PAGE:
The Scotland Under-21 international produced one of the said items from his sock and held it to his lips after scoring the late goal which took Hibs to their first Scottish Cup final in 11 years. Last night the boyhood fan of the Easter Road club dedicated the goal to his children Rhys and Kacie, born to two different mothers, who both celebrate their first birthdays in the next few days.
"It is my wee boy's birthday on Monday and then my daughter's 11 days later so it was just a wee happy birthday to them," said Griffiths, no stranger to making a statement or two with his goal celebrations. "I just stuck it down my sock before the start of the game and when you start running you don't even notice. I almost forgot it was there to be honest with you. I just remembered it when I saw my daughter and thought I'd better get the dummy out."
The winner was struck with a luminous yellow/green boot, a wardrobe adjustment made at half-time after he started the match clad in bright orange footwear. However it went in, the goalscorer will relish the chance to end Hearts fans' jibes about Hibs 110-year drought in Scotland's premier cup competition when the final comes around on May 19.
"The orange ones were new boots, I had never worn them before today and they were just a wee bit too big," Griffiths said. "Luckily I had brought my other ones with me, I might keep them now for the final!
"Obviously being brought up a Hibs fan you get taunted by the Hearts fans, it's 1902, 1902," he added. "Now we are only 90 minutes away from being the first Hibs team in 110 years to do it so I'm very proud. To score at that end, in front of the thousands of Hibs fans is a dream come true."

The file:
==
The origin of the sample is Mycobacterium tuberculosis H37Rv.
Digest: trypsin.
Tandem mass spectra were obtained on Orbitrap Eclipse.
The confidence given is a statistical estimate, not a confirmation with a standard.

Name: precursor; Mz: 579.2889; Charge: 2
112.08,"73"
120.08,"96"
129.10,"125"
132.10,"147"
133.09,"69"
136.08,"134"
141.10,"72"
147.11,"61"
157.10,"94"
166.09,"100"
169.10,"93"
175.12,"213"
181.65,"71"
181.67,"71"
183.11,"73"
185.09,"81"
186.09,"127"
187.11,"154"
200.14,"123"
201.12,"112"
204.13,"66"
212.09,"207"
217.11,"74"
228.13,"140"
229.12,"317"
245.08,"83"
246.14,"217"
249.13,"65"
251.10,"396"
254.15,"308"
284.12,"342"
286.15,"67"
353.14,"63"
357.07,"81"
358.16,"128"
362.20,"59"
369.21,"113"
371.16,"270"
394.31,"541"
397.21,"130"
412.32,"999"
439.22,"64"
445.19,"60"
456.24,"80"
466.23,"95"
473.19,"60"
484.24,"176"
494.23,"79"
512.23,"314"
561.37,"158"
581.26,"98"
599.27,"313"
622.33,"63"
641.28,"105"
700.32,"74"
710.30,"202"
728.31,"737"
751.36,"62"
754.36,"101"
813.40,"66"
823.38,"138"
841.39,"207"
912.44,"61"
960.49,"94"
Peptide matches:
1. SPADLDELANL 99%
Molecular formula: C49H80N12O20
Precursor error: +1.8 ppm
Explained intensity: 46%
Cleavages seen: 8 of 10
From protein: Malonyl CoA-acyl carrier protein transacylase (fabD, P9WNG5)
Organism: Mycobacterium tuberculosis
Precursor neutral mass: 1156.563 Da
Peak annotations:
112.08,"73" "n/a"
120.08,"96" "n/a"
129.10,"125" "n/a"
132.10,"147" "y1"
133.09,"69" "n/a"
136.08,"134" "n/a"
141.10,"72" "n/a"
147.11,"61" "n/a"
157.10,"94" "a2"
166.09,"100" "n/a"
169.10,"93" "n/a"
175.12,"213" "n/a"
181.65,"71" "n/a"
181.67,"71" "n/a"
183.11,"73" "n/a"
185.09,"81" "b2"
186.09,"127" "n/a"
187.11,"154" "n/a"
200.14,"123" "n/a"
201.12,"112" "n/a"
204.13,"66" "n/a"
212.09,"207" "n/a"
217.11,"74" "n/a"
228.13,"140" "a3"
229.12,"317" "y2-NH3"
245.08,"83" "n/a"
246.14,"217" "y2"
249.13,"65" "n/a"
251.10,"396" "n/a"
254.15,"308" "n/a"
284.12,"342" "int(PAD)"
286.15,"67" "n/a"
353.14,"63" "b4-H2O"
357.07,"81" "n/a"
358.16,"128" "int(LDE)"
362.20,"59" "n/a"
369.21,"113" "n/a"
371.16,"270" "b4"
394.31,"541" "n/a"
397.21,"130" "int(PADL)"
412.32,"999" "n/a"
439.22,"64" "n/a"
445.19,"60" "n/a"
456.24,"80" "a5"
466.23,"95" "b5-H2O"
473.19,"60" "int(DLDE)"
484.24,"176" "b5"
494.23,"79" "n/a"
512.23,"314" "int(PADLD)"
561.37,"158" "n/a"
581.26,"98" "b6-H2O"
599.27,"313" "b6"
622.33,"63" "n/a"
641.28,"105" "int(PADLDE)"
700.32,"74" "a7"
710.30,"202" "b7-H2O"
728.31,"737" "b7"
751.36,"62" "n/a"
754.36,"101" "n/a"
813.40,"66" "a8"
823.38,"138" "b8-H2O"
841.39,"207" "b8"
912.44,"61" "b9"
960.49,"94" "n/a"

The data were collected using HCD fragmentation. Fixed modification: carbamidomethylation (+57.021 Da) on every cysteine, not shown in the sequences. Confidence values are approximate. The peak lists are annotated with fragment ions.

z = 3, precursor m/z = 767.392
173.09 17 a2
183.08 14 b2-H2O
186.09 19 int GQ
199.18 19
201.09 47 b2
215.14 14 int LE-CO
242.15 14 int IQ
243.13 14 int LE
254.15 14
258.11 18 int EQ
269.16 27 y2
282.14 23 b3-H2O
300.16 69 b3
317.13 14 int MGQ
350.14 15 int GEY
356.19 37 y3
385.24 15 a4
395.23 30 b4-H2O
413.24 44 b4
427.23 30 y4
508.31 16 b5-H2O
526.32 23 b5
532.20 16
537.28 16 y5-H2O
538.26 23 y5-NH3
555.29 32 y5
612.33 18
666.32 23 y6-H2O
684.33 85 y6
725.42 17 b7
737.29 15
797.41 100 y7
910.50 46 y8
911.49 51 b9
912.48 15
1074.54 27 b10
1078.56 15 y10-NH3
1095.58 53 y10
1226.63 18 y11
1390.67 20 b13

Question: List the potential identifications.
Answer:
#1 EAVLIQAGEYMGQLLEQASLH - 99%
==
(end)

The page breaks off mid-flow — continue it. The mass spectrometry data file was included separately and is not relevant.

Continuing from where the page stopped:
Others sent out their own statements on the final whistle. Hibs captain and man of the match James McPake pointed to his armband as he sent out his own personal statement to his wife Dawn at full time. "We have had a bad year really with injuries and other stuff so that was just a message to her," McPake said.
Staving off relegation remains a priority – they are seven points ahead of bottom side Dunfermline with five games left – but just maybe the omens are pointing to the end of that 110-year jinx. Hibs had stayed at Crutherland House, in East Kilbride, on Friday night, the same destination where his Livingston side had stayed prior to beating the Easter Road side in the League Cup final in 2004. "I do believe in omens, very much so," said McPake. "Maybe sometimes I believe in them too much, you get a bit carried away. But we will hopefully have it booked tonight for the final weekend already. I was left out that day in 2004, two of us weren't stripped, so it was sweet to come back in my first time at Hampden playing."
The mood in the Aberdeen camp was one of misery and introspection. Rory Fallon, scorer of a spectacular equaliser, said others will have to evaluate their own performances after the team largely failed to click. "I'll take my goal as a consolation – I couldn't have hit it any better," Fallon said. "I know I didn't let the fans down. There's boys who have to look themselves in the mirror today and ask 'did I give 100%?' I know I gave 100% and that's all I can do."